Twitter to Third-Party Clients: Drop Dead

By  |  Saturday, March 12, 2011 at 1:30 pm

Twitter isn’t wild about third-party Twitter clients. In a new message to developers, Ryan Sarver of Twitter’s platform team dwells on the downside of Twitter clients that aren’t controlled by Twitter. saying that they can be confusing and may not follow good privacy practices or adequately hew to the service’s terms of service. What Twitter users need, Sarver says, is a consistent experience across multiple platforms. So the company doesn’t want anyone developing new Twitter clients aimed at consumers, and says it’s going to hold developers of existing clients to “high standards” of consistency and privacy.

This philosophy isn’t going to have any impact on me–at least not immediately and directly. I mostly use Twitter’s own Web site, the official Twitter clients for iOS and Android, and the excellent, still-okay-because-it’s-n0t-aimed-at-consumers service HootSuite. But I still regret what Twitter is doing.

The statement expresses concern over the possibility of third-party apps baffling users by being inconsistent with Twitter’s own apps and experiences. But the company’s statement says that 90 percent of Twitter members use official Twitter apps, and that the top five ones all come from Twitter itself. Sounds like the teeming masses are already mostly fully onboard with Twitter’s version of Twitter. So why stand in the way of users who want something different? Isn’t it possible that the ten percent who choose to use something other than Twitter’s own clients are smart people who know what they’re doing, not confused newbies?

Twitter, of course, gets to call the shots about its platform. But it seems to me that third parties have been very, very good to the service. Tweetie (now the official Twitter app for iPhone) didn’t start out as an official Twitter product. It was an inspired, enormously popular piece of work. TweetDeck (recently acquired by Twitter nemesis UberMedia) isn’t an official Twitter product. Its approach to Twitter clearly speaks to millions of people. A Twitter that depends on Twitter, Inc. itself for all new innovations aimed at consumers runs the risk of being a far blander, less innovative place.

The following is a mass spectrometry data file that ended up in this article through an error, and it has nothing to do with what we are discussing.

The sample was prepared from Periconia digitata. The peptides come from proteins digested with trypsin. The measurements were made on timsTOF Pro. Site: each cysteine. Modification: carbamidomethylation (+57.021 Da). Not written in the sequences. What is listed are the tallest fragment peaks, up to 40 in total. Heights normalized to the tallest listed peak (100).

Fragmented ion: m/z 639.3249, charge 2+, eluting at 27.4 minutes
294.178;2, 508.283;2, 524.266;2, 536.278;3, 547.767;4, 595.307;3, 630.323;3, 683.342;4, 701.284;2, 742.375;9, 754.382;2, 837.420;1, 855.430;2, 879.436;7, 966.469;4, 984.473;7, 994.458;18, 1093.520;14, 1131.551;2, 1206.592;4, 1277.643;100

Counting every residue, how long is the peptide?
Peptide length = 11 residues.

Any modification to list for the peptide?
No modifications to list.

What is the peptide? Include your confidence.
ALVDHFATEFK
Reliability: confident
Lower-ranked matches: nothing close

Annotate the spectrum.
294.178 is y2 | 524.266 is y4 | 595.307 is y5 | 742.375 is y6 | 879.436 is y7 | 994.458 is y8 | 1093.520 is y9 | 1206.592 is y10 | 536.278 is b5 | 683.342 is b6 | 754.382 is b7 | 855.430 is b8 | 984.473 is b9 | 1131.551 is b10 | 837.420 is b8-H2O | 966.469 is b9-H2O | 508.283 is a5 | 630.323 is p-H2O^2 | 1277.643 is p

Twitter has always been a uncommonly subtle beast. It’s many things to many people, and many people don’t undertand it period. It’s even seemed at times that the people who founded and run service don’t understand it as well as some Twitter users do.  The brushoff to third-party client developers is happening at the same time that Charlie Sheen’s Tweets are attracting millions of followers. Some say the Sheenization of Twitter has increased the valuation of the service and therefore makes Twitter’s owners even  more prosperous. As far as I can tell, Twitter is happier to have Charlie Sheen around than it is to have creators of third-party clients on board.

There’s absolutely no connection between the client news and the Sheen news. Even so, they strike me as being intertwined on a karmic level. Poor troubled Charlie Sheen isn’t doing a thing to make Twitter smarter and more interesting or make the world a better place. But many developers of third-party clients have done so. They could continue to do so with Twitter’s assistance–and I hope they get that opportunity.



6 Comments For This Post

  1. Mike Cerm Says:

    Seriously, what did people think was going to happen? Of course, now that they've reached critical-mass, they're going to kick out all the 3rd-parties and start alienating their users with heavy-handed attempts at monetization (like the Dickbar). This is why someone should have built an open, distributed Twitter-clone 4 years ago.

  2. Andrew Says:

    I can't tell if you're being sarcastic or not. Either way, some readers may be interested in this open, distributed Twitter-type app that was developed some time around 2008.

  3. Mike Cerm Says:

    Nope, I'm not being sarcastic at all. Now that Twitter is an established platform, they can afford to piss off developers and users, because they've got plenty of both. What's the incentive for a business to give API access to 3rd-parties, and to allow competition with their own 1st-party offerings?

  4. @BobFrankston Says:

    Reminds me of ATT pre-carterphone and, more worrisome, pre hush-a-phone when you couldn't even sell a box that went around a telephone.

  5. Dan Farfan Says:

    I never thought I'd see anyone "out Prodigy" the headline, "Prodigy to Charge for Email."

    Con men rationalize that their marks are victim of own greed. Twitter #agrees and #follows.

    Twitter to startups: "A developer tricked is cheaper than a developer hired."
    #caveat_artifex ? or #caveat_fidelis ?

    – "The Next 10 Amendments"

  6. Gary Corbett Says:

    Wow, third party clients really helped make twitter be more useful and without a doubt helped it grow. I wonder how this well effect third-party developers jumping onboard future services.